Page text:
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Old 02-07-2016, 02:02 PM   #11
Mini-Skoolie
 
Join Date: Jan 2016
Location: West Kootenays, BC
Posts: 24
Year: 2003
Chassis: Type-C Conventional
Engine: DT466
Rated Cap: 49
Quote:
Originally Posted by cowlitzcoach View Post
DO NOT, I REPEAT, DO NOT IDLE A DIESEL ENGINE FOR LONG PERIODS OF TIME!!!!!

Even if you are able to kick it up to a higher speed idle, idling for long periods of time is a sure fire way to reduce the life of your engine.

Diesel engines need to get hot in order to keep them healthy. It is impossible to work a diesel engine at idle hard enough to get it really warmed up.

If the engine is not up to operating temperature it will tend to not burn all of the fuel. The unburned fuel will wash past the rings and pollute the lube oil. It will also tend to wash lube oil off of the cylinders causing excess wear on the rings, pistons, and cylinder walls. You will also cause moisture build up in the oil sump that will further dilute the lube oil which can cause damage to the top end of the engine--valve train, cam shaft, lifters, etc.

The only real way to keep a diesel engine healthy is to get it out on the road, get it up to road speed, and give it good run of more than 50 miles at highway speed.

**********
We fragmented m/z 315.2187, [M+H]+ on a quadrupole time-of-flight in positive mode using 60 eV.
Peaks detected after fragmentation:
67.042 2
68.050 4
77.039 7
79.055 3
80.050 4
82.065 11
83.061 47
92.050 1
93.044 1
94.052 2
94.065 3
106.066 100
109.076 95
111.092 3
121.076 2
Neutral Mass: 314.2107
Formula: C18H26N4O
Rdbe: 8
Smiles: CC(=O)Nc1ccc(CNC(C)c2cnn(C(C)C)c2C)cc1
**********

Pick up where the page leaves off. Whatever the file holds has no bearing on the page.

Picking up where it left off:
If you are in the middle of your conversion and your bus is not able to get out on the road the best thing you can do is to make sure critters can't get into the intake or exhaust, add fuel stabilizer to the tank and run the engine long enough to get it into the pump and injectors, and then just let it sit. When you finally are able to get it out on the road, before you head out, drain the oil, change all of the filters, and hope the fuel stabilizer you put into the tank will have kept the everything moving in the fuel system.
This is great advice. I have a bus in great condition with a meticulously maintained engine, and I don't want to ruin it while it sits as I work on it. Do you have any other suggestions to improve the longevity of a good bus while it sits patiently as it is being transformed?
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Old 02-07-2016, 03:24 PM   #12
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Join Date: Sep 2013
Location: Denver
Posts: 489
Year: 1982
Coachwork: Blue Bird
Chassis: International S1800
Engine: DT466 Trans: MT643
Rated Cap: 65
Cover the tires to keep the sun's UV rays from breaking down the rubber, keep the fuel tank full with an additive in it to keep algae from happening and condensation to a minimim. Make sure the fluids are topped off before you start it, and if ever possible, use an engine block heater for a couple hours to warm it before starting if the outside temps are below 40*. Keep the battery on a trickle charger/maintainer, and if you do have to start it, take it out for a run at good speeds and loads to get the engine up to full operating temp and keep it there for at least 10 minutes to let any water in the oil steam off.